Celebrating Ethnicity and Nation

Arising out of the context of the re-configuration of Europe, new perspectives are applied by the authors of this volume to the process of nation-building in the United States. By focusing on a variety of public celebrations and festivities from the Revolution to the early twentieth century, the formative period of American national identity, the authors reveal the complex interrelationships between collective identities on the local, regional, and national level which, over time, shaped the peculiar character of American nationalism. This volume combines vivid descriptions of various public celebrations with a sophisticated methodological and theoretical approach.

The Watkins Book of English Folktales

... storyteller builds, maintains and regards their repertoire, was far in advance of the conventional folklorists of the day: one can quite see why, with only Charlotte Burne's Handbook of Folklore (1914) to guide him, he felt lost.

The Watkins Book of English Folktales

This is a golden treasury of over one hundred English folktales captured in the form they were first collected in past centuries. Read these classic tales as they would have been told when storytelling was a living art – when the audience believed in boggarts and hobgoblins, local witches and will-o’-the-wisps, ghosts and giants, cunning foxes and royal frogs. Find “Jack the Giantkiller”, “Tom Tit Tot” and other quintessentially English favourites, alongside interesting borrowings, such as an English version of the Grimms’ “Little Snow White” – as well as bedtime frighteners, including “Captain Murderer”, as told to Charles Dickens by his childhood nurse. Neil Philip has provided a full introduction and source notes on each story that illustrate each tale’s journey from mouth to page, and what has happened to them on the way. These tales rank among the finest English short stories of all time in their richness of metaphor and plot and their great verbal dash and daring.

First and Last Notebooks

Scarborough, Dorothy—On the trail of Negro folk-songs—1925. ... Burre—The handbook of Folklore 1914. ... [Professors of Folk-lore—Boas, Campbell, Columbia— Strauss, Bonner, Michigan—Thompson, Indiana University.

First and Last Notebooks

Introducing the Selected Works of Simone Weil

Handbook of Hispanic Cultures in the United States Literature and Art

Comparative Notes on New Mexican Spanish Folktales . " JAF 27 ( 1914 ) : 211-31 . " Cuentitos populares nuevo - mejicanos y su transcripción fonética . " Bulletin de Dialectologie Romane 4 ( 1912 ) : 97-115 . Estudio sobre el español de ...

Handbook of Hispanic Cultures in the United States  Literature and Art

Recovering the U.S. Hispanic Literary Project is a national project to locate, identify, preserve and make accessible the literary contributions of U.S. Hispanics from colonial times through 1960 in what today comprises the fifty states of the United States.

Grimms Tales around the Globe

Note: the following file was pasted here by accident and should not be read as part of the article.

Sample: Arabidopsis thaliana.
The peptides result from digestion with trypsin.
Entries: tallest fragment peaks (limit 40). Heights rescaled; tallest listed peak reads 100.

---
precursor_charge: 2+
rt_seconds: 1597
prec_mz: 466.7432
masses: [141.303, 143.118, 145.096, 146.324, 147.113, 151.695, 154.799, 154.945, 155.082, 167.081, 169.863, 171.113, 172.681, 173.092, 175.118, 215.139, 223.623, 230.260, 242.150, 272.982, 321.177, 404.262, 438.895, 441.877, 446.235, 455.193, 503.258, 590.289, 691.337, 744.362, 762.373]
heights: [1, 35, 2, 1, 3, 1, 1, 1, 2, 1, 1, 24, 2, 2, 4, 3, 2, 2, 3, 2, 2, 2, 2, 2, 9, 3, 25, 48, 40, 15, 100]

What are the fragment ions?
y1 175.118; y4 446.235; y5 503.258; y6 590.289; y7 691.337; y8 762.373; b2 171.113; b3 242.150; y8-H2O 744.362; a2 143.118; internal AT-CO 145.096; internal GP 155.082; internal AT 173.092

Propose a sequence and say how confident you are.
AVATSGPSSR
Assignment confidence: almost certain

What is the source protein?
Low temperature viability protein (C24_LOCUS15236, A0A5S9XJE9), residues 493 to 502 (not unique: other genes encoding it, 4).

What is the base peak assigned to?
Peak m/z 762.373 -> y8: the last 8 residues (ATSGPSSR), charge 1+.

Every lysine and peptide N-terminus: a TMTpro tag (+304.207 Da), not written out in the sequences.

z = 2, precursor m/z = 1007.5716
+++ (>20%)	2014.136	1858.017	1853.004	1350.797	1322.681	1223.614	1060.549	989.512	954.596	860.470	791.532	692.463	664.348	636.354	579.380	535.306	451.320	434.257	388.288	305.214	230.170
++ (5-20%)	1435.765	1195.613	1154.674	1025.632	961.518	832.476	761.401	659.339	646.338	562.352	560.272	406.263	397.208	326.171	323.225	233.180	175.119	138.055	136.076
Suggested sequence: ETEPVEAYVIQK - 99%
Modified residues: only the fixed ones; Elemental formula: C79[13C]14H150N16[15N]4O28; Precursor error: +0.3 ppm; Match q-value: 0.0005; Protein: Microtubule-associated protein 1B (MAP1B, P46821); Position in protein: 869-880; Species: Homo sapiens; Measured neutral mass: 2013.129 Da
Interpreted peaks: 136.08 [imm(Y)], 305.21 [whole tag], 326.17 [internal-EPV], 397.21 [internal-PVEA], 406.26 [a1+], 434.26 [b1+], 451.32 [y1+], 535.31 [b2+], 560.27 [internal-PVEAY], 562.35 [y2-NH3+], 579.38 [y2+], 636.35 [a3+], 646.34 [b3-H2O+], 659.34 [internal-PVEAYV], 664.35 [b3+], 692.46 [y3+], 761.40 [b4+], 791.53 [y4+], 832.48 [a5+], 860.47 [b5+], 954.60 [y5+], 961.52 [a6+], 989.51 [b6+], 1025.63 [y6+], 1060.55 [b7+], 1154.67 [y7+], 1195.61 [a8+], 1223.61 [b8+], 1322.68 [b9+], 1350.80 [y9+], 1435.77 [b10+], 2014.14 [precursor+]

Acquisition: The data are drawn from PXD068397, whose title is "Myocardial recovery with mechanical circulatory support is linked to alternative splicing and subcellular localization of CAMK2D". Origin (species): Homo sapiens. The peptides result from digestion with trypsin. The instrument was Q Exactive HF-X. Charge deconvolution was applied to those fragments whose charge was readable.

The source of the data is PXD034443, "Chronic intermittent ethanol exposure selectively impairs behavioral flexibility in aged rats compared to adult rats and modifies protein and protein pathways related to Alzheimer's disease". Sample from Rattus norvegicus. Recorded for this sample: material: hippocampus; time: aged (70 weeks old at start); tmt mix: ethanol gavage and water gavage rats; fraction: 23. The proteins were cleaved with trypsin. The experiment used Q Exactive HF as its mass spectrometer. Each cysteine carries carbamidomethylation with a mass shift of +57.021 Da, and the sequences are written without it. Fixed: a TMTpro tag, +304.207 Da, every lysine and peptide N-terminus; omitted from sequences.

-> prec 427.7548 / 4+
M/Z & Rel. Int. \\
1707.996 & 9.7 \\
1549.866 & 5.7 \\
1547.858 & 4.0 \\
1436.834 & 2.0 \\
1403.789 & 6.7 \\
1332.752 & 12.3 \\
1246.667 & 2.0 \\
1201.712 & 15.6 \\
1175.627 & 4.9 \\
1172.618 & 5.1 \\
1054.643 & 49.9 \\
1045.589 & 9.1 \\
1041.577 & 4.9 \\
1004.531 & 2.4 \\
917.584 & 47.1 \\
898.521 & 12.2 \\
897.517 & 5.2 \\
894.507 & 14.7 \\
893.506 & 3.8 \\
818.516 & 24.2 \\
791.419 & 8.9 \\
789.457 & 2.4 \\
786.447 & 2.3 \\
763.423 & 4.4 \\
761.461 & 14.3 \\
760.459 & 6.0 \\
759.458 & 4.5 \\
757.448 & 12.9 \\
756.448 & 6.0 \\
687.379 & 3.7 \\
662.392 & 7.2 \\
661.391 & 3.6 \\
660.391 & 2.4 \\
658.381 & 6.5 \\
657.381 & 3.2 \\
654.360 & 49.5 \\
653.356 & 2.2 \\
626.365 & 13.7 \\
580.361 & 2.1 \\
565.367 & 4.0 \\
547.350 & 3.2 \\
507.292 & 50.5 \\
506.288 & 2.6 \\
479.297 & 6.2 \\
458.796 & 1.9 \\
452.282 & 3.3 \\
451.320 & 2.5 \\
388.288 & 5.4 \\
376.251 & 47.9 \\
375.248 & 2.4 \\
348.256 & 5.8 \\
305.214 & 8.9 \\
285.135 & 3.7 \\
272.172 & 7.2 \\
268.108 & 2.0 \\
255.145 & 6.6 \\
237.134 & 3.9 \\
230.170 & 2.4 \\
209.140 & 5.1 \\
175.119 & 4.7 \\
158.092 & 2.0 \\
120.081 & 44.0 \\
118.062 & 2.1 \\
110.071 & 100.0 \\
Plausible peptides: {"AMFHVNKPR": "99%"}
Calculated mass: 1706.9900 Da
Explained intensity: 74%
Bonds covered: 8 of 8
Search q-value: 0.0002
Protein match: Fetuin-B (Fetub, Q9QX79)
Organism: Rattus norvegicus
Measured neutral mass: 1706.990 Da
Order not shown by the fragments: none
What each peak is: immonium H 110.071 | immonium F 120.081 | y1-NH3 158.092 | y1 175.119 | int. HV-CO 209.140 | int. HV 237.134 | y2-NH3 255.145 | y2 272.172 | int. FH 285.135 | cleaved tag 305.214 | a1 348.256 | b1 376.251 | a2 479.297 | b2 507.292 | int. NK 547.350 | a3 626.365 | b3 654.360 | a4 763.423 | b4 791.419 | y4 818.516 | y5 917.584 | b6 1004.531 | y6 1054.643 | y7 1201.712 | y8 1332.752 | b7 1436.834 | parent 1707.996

In addition to collecting and compiling various Chinese folk literary works, the Movement encouraged the creation of a ... Religion (1887); Charlotte S. Burne's The Handbook of Folklore (1914); and Arthur R. Wright's English Folklore.

Grimms  Tales around the Globe

Grimms’ fairy tales are among the best-known stories in the world, but the way they have been introduced into and interpreted by cultures across the globe has varied enormously. In Grimms’ Tales around the Globe, editors Vanessa Joosen and Gillian Lathey bring together scholars from Asia, Europe, and North and Latin America to investigate the international reception of the Grimms’ tales. The essays in this volume offer insights into the social and literary role of the tales in a number of countries and languages, finding aspects that are internationally constant as well as locally particular. In the first section, Cultural Resistance and Assimilation, contributors consider the global history of the reception of the Grimms’ tales in a range of cultures. In these eight chapters, scholars explore how cunning translators and daring publishers around the world reshaped and rewrote the tales, incorporating them into existing fairy-tale traditions, inspiring new writings, and often introducing new uncertainties of meaning into the already ambiguous stories. Contributors in the second part, Reframings, Paratexts, and Multimedia Translations, shed light on how the Grimms’ tales were affected by intermedial adaptation when traveling abroad. These six chapters focus on illustrations, manga, and film and television adaptations. In all, contributors take a wide view of the tales’ history in a range of locales—including Poland, China, Croatia, India, Japan, and France. Grimms’ Tales around the Globe shows that the tales, with their paradox between the universal and the local and their long and world-spanning translation history, form a unique and exciting corpus for the study of reception. Fairy-tale and folklore scholars as well as readers interested in literary history and translation will appreciate this enlightening volume.

Dictionary of Plant Lore